Harris clearly grasped the logical aspect of modernism. The house is a complex of many interlocking systems: Structure, walls, mechanical systems, openings for ventilation, sources of light (both natural and artificial), and so on. Like Rudolph Schindler (another Southern California architect and European ex-pat he knew and admired), Harris’ design draws its art from revealing that complexity, rather than disguising it behind a false simplicity. So the structure is exposed in the four-by-four wood posts along the glass walls and embedded in the solid walls. He celebrates them throughout the house by painting them gray-green to contrast with the light-toned walls and then emphasizing them with a delicate decorative reveal of thin wood moldings.
Compact stairs lead from the entry vestibule to the master bedroom. The visitor may not notice it at first, but a high window floods the stair with natural light from the side. It washes the walls to pick up different tints in the paint color and gradations in the shadows. As artists, the Blairs must have appreciated the ever-changing light. The house is a three dimensional work of art.
The master bedroom repeats the themes of the living room, but reconfigured for privacy. Built-in furniture has the efficiency of a ship’s stateroom. The roof of the lower floor becomes a private deck looking out to the view – while glass French doors let you step directly out onto the hill on the other side. Up one more flight of steps is the spacious studio where Mary Blair worked at her drafting table, with a built-in counter for supply drawers and a sink. A sloped ceiling catches northern light from the high clerestory windows and reflects it evenly through the room – the room is a machine for painting in. Like the other floors, a deck allowed Mary and Lee to enjoy the panoramic view of the Valley on one side. On the other side, a twelve-foot-long glass door slides completely off its opening to invite them to step outside onto the wooded knoll.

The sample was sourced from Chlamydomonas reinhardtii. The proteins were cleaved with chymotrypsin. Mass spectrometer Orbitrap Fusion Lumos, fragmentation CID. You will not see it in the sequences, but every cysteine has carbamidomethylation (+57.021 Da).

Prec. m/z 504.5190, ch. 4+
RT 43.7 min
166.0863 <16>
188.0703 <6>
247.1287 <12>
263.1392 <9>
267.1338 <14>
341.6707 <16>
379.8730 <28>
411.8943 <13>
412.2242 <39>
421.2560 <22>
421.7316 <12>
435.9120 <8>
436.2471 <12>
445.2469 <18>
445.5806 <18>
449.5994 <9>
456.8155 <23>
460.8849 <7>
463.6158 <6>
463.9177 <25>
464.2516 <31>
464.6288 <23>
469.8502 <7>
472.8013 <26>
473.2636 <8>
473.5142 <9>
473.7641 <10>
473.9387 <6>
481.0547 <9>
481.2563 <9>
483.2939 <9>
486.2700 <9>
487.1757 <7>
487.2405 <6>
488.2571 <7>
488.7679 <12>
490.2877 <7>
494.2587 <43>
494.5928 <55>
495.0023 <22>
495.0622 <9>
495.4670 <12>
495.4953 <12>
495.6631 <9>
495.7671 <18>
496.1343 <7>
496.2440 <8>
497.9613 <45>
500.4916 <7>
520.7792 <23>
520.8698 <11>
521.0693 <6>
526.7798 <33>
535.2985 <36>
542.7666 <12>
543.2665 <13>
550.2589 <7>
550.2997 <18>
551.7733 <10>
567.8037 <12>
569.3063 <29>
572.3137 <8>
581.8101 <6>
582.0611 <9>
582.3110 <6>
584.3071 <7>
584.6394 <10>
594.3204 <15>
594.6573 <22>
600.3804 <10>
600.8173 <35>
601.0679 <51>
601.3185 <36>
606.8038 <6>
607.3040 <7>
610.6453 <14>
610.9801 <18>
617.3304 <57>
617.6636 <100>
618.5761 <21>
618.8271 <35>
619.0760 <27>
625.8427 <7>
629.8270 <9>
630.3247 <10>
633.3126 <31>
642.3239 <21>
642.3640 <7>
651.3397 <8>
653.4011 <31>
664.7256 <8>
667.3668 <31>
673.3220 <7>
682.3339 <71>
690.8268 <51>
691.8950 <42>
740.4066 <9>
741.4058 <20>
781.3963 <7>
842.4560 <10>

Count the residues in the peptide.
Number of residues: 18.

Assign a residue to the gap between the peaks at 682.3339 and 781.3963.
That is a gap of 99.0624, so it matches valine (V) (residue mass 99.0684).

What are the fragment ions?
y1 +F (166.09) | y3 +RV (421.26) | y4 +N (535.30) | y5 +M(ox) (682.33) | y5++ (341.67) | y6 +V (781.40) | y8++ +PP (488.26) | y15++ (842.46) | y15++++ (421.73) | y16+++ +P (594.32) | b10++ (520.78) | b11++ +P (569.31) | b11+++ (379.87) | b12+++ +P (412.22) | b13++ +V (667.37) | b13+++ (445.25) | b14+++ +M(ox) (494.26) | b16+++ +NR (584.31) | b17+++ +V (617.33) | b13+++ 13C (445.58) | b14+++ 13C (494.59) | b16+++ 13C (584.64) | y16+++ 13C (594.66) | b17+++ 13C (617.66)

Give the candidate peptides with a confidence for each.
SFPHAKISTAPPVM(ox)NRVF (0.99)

It was in this studio that Mary created many of her designs between 1939 and the mid – 1940s. Many were influenced by the 1941 South American excursion lead by Walt and Lillian Disney for the Blairs and several other studio artists. The native folk art and brilliant colors Mary discovered there became a major influence on her artwork. And even the intrusion of World War II didn’t disrupt her work—though it changed her base of operations.
During the war, Lee was stationed near Washington, D.C., and after, he established himself in New York as a TV commercial and industrial film producer. The couple moved from their hillside home by Harris to a house (also modern) in the Long Island suburb of Great Neck. Their two children arrived in 1946 and 1950, but Mary remained a career woman ahead of her times, commuting by plane to Burbank to work on different projects for Disney through the years. She also worked with advertising agencies in New York, wrote children’s books, and designed the sets for a Duke Ellington mini-opera at Radio City Music Hall. Walt Disney always kept a lookout for projects suited to Mary’s talents; of these, her best known is undoubtedly the design for the Pepsi-Cola and UNICEF pavilion at the 1964 New York World’s Fair. It proved so popular that Uncle Walt moved the whole ride featuring hundreds of international doll-like children back to Disneyland where it became universally known as “It’s a Small World.”